The Merry Wives of Windsor


Text
Act I
Act II
Act III
Act IV
Act V
Enter Doctor Caius and Rugby


CAIUS

Jack Rugby!


RUGBY

Sir.


CAIUS

Vat is the clock, Jack?


RUGBY

'Tis past the hour, sir, that Sir Hugh promised

to meet.


CAIUS

By gar, he has save his soul dat he is no come. He

has pray his Pible well dat he is no come. By gar, Jack

Rugby, he is dead already if he be come.


RUGBY

He is wise, sir. He knew your worship would kill

him if he came.


CAIUS

By gar, de herring is no dead so as I vill kill him.

Take your rapier, Jack. I vill tell you how I vill kill him.


RUGBY

Alas, sir, I cannot fence.


CAIUS

Villainy, take your rapier.


RUGBY

Forbear. Here's company.
forbear (v.) 1 stop, cease, desist See Topics: Frequency count

Enter Host, Shallow, Slender, and Page
bully (n./adj.) [especially as a warm form of address] fine fellow, good friend See Topics: Address forms


HOST

Bless thee, bully doctor!


SHALLOW

Save you, Master Doctor Caius!


PAGE

Now, good Master Doctor!


SLENDER

Give you good morrow, sir.
morrow (n.) morning See Topics: Frequency count


CAIUS

Vat be you all, one, two, tree, four, come for?


HOST

To see thee fight, to see thee foin, to see thee
foin (v.) [fencing] thrust, lunge

traverse, to see thee here, to see thee there, to see thee
traverse (v.) 1 [fencing] pierce, stab, run through

pass thy punto, thy stock, thy reverse, thy distance,
distance (n.) 1 [fencing] regulation space to be kept between contestants
pass (v.) 10 use, show, employ
punto (n.) [fencing] thrust with the sword-point
reverse (n.) [fencing] back-handed stroke
stock (n.) 6 [fencing] thrust with the dagger-point

thy montant. Is he dead, my Ethiopian? Is he dead,
montant (n.) [fencing] upward thrust

my Francisco? Ha, bully? What says my Aesculapius?
Francisco (n.) Frenchman

My Galen? My heart of elder? Ha? Is he dead, bully
bully (n./adj.) [especially as a warm form of address] fine fellow, good friend See Topics: Address forms
elder (n.) 3 elder tree

stale? Is he dead?
stale (n.) 2 dupe, sap, laughing-stock


CAIUS

By gar, he is de coward Jack priest of de vorld. He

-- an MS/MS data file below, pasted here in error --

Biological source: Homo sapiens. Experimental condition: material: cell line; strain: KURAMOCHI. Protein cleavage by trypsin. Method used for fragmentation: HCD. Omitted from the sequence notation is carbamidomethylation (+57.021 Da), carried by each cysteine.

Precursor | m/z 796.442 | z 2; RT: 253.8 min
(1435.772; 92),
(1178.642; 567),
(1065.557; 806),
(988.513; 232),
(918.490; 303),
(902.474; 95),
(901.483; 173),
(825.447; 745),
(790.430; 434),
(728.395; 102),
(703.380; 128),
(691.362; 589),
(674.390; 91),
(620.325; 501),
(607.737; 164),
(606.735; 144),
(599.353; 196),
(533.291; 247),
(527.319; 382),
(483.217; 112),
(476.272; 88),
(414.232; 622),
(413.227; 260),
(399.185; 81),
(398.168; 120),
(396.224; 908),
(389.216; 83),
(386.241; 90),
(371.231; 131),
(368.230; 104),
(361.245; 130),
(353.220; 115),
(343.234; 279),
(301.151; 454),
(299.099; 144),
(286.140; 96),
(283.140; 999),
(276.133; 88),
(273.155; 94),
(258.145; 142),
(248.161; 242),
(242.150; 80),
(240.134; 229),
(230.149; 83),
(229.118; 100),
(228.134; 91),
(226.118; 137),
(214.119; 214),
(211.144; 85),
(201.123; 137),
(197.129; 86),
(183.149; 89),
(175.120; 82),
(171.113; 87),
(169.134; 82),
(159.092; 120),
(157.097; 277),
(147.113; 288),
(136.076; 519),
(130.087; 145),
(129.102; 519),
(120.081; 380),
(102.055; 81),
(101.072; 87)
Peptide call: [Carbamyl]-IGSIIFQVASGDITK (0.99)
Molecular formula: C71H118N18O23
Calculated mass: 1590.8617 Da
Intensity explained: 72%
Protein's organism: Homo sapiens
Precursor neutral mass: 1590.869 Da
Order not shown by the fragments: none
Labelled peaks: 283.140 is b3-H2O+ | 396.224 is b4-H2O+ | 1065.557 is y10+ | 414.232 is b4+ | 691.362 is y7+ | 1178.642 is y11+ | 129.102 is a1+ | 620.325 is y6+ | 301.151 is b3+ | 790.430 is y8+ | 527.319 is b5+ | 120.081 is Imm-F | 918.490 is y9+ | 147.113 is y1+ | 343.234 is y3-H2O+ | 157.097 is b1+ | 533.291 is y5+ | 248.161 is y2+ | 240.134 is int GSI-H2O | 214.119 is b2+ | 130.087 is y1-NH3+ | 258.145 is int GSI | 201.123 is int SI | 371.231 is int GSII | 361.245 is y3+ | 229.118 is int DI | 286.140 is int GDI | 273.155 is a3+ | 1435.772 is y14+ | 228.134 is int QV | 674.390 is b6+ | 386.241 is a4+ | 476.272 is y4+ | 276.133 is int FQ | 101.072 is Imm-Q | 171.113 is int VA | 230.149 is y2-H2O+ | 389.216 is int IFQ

Jack (n.) 1 Jack-in-office, ill-mannered fellow, lout, knave

is not show his face.


HOST

Thou art a Castalion-King-Urinal. Hector of
Castalion (n.) [unclear meaning] Castilian [Spanish]; Castalian [sacred spring on Mt Parnassus]

Greece, my boy!


CAIUS

I pray you bear witness that me have stay six or

seven, two, tree hours for him, and he is no come.


SHALLOW

He is the wiser man, Master Doctor. He is a

curer of souls, and you a curer of bodies. If you should

fight, you go against the hair of your professions. Is it
hair (n.) 1 character, nature, kind

not true, Master Page?


PAGE

Master Shallow, you have yourself been a great

fighter, though now a man of peace.


SHALLOW

Bodykins, Master Page, though I now be old

and of the peace, if I see a sword out, my finger itches

to make one. Though we are justices and doctors and
make one join in the action, take part

churchmen, Master Page, we have some salt of our
salt (n.) 2 vigour, liveliness, spirit

youth in us. We are the sons of women, Master Page.


PAGE

'Tis true, Master Shallow.


SHALLOW

It will be found so, Master Page. Master

Doctor Caius, I am come to fetch you home. I am

sworn of the peace. You have showed yourself a wise

physician, and Sir Hugh hath shown himself a wise and

patient churchman. You must go with me, Master

Doctor.


HOST

Pardon, guest justice. – A word, Mounseur

Mockwater.


CAIUS

Mockvater? Vat is dat?


HOST

Mockwater, in our English tongue, is valour, bully.


CAIUS

By gar, then I have as much mockvater as de

Englishman. Scurvy jack-dog priest! By gar, me vill cut
jack-dog (n./adj.) mongrel, currish, mutt-like

his ears.


HOST

He will clapper-claw thee tightly, bully.
clapper-claw (v.) beat up, thrash, scratch
tightly (adv.) soundly, properly, thoroughly


CAIUS

Clapper-de-claw? Vat is dat?


HOST

That is, he will make thee amends.


CAIUS

By gar, me do look he shall clapper-de-claw me,

for, by gar, me vill have it.


HOST

And I will provoke him to't, or let him wag.
wag (v.) 1 go off, depart, go on one's way


CAIUS

Me tank you for dat.


HOST

And moreover, bully, – (Aside to the others) But

first, Master guest, and Master Page, and eke Cavaliero
cavaliero (adj.) gallant, valiant, honourable
eke (adv.) [archaism] also, moreover, too See Topics: Archaisms

Slender, go you through the town to Frogmore.


PAGE

Sir Hugh is there, is he?


HOST

He is there. See what humour he is in; and I will
humour (n.) 1 mood, disposition, frame of mind, temperament [as determined by bodily fluids] See Topics: Frequency count

bring the doctor about by the fields. Will it do well?


SHALLOW

We will do it.


PAGE, SHALLOW, and SLENDER

Adieu, good master

Doctor.

Exeunt


CAIUS

By gar, me vill kill de priest, for he speak for a

jackanape to Anne Page.
jackanapes, jackanape, jack'nape (n.) upstart, buffoon, monkey


HOST

Let him die. Sheathe thy impatience; throw cold

water on thy choler. Go about the fields with me
choler (n.) anger, rage, wrath

through Frogmore. I will bring thee where Mistress

Anne Page is, at a farmhouse a-feasting; and thou shalt

woo her. Cried game? Said I well?
cry (v.) 1 speak loudly, shout out, proclaim


CAIUS

By gar, me dank you vor dat. By gar, I love you,

and I shall procure-a you de good guest – de earl, de

knight, de lords, de gentlemen, my patients.


HOST

For the which I will be thy adversary toward
adversary (n.) intentional substitute for ‘emissary’

Anne Page. Said I well?


CAIUS

By gar, 'tis good. Vell said.


HOST

Let us wag, then.
wag (v.) 1 go off, depart, go on one's way


CAIUS

Come at my heels, Jack Rugby.

Exeunt

 
  Previous scene     Next scene
--%>